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在线翻译:
szdaily -> Travel -> 
Erzu Temple, Sikong Mountain
    2014-06-30  08:53    Shenzhen Daily

    James Baquet

    jamesbaquet@gmail.com

    THE temple I wrote about last week — Sanzu Temple — was a little tough to reach, but I made it there and back with no problem.

    Not so this week’s temple!

    After a day in the hotel due to heavy rain, I set out for the historic Sikong Mountain Scenic Area, named for an official who had hid out there in the time of Confucius — testimony to how remote it is. For centuries it has been a place of mystery, a haunt for poets and hermits.

    It is where Huike, the Second Patriarch of Chan (Zen), meditated for years. And so it was to Erzu (Second Patriarch) Temple that I made my way.

    This was another two-bus trip: from Anqing to another county town (Yuexi), and from there to tiny Dianqian, a one-street village.

    One peculiarity of this very remote place is the very modern-looking statue of Huike. I might have mistaken it for a modern rock-star, except it is missing one arm.

    When Huike approached Bodhidharma, the First Patriarch, tradition says he was rejected. So, to prove his sincerity, he cut off his left arm and presented it to the old master, who accepted it — and him. The statue alludes to that shocking story.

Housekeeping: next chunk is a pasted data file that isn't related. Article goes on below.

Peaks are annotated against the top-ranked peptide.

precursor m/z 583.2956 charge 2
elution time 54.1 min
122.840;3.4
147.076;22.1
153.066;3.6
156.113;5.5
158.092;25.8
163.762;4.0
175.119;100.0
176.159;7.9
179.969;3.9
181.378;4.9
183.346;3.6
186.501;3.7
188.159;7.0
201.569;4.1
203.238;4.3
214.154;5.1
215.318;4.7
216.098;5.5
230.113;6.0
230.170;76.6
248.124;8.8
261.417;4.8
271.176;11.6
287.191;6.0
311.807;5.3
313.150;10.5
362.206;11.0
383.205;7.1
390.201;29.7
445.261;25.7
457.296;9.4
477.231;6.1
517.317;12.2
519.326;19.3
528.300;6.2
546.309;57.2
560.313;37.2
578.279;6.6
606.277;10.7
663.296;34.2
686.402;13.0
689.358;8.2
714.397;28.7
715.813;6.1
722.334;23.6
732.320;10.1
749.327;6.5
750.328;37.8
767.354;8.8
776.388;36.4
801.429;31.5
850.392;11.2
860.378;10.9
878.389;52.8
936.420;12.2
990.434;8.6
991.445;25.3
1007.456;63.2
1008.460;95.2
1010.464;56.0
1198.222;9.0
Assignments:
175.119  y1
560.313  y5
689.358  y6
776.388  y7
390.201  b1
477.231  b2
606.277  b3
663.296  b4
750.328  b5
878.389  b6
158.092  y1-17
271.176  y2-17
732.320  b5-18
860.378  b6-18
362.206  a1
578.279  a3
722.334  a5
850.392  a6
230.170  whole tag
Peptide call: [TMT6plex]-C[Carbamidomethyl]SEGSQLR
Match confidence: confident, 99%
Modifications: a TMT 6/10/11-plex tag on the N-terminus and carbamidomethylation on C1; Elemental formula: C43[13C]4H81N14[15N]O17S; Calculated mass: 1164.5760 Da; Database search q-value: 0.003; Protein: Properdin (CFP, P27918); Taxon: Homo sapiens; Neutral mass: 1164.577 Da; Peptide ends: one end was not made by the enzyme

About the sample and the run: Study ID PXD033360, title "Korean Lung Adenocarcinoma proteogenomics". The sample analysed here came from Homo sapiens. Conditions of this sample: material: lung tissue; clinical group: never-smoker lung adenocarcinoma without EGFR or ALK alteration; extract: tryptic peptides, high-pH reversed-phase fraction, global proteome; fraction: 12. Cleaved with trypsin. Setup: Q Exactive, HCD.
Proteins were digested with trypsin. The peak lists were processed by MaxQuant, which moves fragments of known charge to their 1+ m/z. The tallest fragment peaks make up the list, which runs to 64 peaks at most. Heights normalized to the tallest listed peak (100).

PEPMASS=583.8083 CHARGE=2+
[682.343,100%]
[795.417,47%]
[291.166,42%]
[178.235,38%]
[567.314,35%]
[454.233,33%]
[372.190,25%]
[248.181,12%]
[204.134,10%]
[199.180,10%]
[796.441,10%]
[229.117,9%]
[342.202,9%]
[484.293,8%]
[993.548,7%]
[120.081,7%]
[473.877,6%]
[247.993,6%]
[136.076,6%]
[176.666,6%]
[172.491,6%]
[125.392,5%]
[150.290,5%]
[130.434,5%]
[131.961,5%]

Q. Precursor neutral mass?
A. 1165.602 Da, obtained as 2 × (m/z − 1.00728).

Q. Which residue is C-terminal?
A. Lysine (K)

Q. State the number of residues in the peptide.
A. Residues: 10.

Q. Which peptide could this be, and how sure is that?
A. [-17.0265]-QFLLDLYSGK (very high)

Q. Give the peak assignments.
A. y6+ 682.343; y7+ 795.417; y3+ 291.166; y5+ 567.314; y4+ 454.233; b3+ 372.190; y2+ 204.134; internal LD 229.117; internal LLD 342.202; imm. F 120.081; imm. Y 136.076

My story, alas, ended less happily. I arrived at the temple after 3:30 p.m. By the time I left, there was no bus to Dianqian, so I walked several kilometers back into town — only to discover that there were no buses back to Yuexi. So I negotiated an expensive private car and a couple of hours later I was in Yuexi, and — no buses to Anqing!

    I spent the night in a cheap hotel, while my stuff spent the night in another hotel in Anqing.

    But it was worth it.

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